Top 5 Portable Espresso Coffee Makers (2021)


The Flair is the least portable of the devices discussed here. It does combine with a case about the size of a laptop about 2 inches thick, but it’s heavy. However, it looks great on the kitchen counter between trips. What you lose in portability is more than offset by the quality of the espresso.

Flair Signature is easy to use. You can see the process in a very useful video guide to the brewing company. It’s also built as a tank, and cleaning is just a matter of dumping the espresso and rinsing the port filter.

Experimenting with different grindings is necessary to get the perfect extraction. Of course, the fresher the coffee, the better the results. However, you can even get great results with pre-ground espresso, such as Medaglia D’Oro.

Flair offers two more models: Classic and Signature Pro. The main differences are in the size and materials of the heads. If you’re willing to give up stainless steel, classics work the same way and should lead to the same results. The Amazon’s classic price is $ 165. The Signature Pro costs $ 325 and this is a step towards improving build quality.

Best for Stovetop

9Barista ($ 385)

Photo: 9Barista

I’ve reviewed a lot of gadgets over the years, but few, if any, have been as surprisingly ingenious as 9Barista. This is the only espresso I know of, and reaches 9 bars, the amount of pressure needed for a real espresso.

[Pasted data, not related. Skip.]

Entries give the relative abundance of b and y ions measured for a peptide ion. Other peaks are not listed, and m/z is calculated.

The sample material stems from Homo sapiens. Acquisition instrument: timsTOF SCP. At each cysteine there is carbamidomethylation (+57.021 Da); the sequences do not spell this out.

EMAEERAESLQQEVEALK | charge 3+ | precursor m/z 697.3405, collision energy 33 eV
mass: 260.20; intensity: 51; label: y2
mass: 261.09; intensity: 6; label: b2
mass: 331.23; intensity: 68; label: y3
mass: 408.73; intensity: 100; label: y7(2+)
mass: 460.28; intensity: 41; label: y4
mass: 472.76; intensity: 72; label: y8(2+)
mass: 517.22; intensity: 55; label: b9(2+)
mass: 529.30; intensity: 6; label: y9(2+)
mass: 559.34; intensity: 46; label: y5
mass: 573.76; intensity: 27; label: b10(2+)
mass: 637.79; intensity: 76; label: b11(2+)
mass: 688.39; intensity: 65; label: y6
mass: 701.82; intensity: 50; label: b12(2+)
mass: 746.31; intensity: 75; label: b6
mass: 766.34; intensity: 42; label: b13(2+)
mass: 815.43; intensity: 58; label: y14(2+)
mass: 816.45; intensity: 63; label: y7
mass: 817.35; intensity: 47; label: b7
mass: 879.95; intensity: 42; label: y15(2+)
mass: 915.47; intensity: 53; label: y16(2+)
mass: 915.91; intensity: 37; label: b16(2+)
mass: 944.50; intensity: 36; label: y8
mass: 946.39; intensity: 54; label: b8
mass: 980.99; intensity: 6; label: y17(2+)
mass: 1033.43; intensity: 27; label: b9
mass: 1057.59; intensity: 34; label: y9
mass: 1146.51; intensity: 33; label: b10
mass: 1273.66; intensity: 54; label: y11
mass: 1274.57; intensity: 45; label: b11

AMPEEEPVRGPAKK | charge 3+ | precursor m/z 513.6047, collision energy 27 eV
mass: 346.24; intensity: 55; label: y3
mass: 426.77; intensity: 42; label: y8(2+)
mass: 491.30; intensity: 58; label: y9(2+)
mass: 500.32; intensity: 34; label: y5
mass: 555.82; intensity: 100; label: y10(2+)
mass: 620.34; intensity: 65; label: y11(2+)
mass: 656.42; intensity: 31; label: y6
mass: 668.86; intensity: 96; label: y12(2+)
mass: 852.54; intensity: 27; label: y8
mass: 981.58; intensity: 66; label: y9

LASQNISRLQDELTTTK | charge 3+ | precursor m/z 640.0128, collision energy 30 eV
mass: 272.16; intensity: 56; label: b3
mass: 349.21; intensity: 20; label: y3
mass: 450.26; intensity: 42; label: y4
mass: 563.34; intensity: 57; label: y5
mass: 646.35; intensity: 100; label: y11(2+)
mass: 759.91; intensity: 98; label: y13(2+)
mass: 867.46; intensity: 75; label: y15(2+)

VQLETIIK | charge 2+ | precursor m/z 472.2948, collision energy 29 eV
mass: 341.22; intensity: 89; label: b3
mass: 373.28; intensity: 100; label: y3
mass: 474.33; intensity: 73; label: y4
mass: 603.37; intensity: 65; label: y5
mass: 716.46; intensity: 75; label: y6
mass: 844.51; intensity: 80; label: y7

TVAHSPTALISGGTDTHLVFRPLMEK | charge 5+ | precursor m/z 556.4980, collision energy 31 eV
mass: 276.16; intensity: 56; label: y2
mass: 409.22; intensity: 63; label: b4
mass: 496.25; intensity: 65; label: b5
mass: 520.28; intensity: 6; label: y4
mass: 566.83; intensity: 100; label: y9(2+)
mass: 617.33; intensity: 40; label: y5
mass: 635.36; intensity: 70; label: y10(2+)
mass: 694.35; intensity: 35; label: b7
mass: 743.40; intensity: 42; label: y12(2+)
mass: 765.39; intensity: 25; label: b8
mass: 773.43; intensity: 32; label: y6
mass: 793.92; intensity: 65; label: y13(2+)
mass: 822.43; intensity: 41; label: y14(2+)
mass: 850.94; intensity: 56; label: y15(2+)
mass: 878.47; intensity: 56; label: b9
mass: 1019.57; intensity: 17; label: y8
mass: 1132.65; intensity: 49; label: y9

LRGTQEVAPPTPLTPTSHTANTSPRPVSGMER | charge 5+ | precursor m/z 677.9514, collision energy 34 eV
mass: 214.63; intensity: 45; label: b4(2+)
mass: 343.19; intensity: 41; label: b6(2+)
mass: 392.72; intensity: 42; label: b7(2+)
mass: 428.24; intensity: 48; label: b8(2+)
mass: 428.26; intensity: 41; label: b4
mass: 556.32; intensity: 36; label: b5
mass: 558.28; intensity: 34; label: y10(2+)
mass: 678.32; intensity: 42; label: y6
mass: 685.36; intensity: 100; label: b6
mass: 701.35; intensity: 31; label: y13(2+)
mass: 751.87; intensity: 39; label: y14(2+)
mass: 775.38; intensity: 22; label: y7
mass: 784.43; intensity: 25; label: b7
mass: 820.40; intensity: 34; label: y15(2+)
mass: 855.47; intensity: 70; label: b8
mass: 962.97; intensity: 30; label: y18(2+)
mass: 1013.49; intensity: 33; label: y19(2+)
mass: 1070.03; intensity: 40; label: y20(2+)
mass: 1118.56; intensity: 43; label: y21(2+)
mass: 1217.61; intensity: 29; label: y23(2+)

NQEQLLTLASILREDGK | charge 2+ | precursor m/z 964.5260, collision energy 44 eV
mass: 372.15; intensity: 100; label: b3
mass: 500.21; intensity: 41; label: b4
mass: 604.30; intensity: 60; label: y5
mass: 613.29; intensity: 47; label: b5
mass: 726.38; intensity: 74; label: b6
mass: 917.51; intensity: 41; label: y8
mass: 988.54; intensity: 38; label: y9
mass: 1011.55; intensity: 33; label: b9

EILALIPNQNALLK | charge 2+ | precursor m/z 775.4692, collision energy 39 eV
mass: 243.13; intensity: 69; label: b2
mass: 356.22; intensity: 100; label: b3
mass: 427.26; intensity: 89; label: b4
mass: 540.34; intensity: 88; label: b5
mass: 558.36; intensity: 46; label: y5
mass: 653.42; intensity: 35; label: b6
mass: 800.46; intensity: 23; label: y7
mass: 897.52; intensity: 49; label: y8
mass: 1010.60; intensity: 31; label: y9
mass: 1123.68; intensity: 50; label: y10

The designer is a jet engineer, and his background information is shown in the interior. The two-chamber design holds the boiling water until the pressure increases to 9 bar. At this point, the outlet valve opens, and water is fed up the coil, which cools it slightly before pushing into the ground espresso and finally into the cup. The results, once you work, get great. It produces a clean, smooth extraction with a little cream.

The portable here stretches – the 9Barista is very well made, but it weighs over three pounds. For a small apartment with a limited kitchen counter or for those car trips you have envisioned, this is perfect.

The main disadvantage, apart from the cost, is that you have to wait until it cools down before opening it to brew a second shot. At the very least, you can grind and make coffee while you wait, saving time. I found that with a little cool water to speed up the work, I could take pictures in just a couple of minutes in between. Yes, it is expensive, but given the quality of construction and materials it is not outrageous.

The most unusual

Uniterra Nomad ($ 300)

Uniterra Nomad

Photo: Uniterra Nomad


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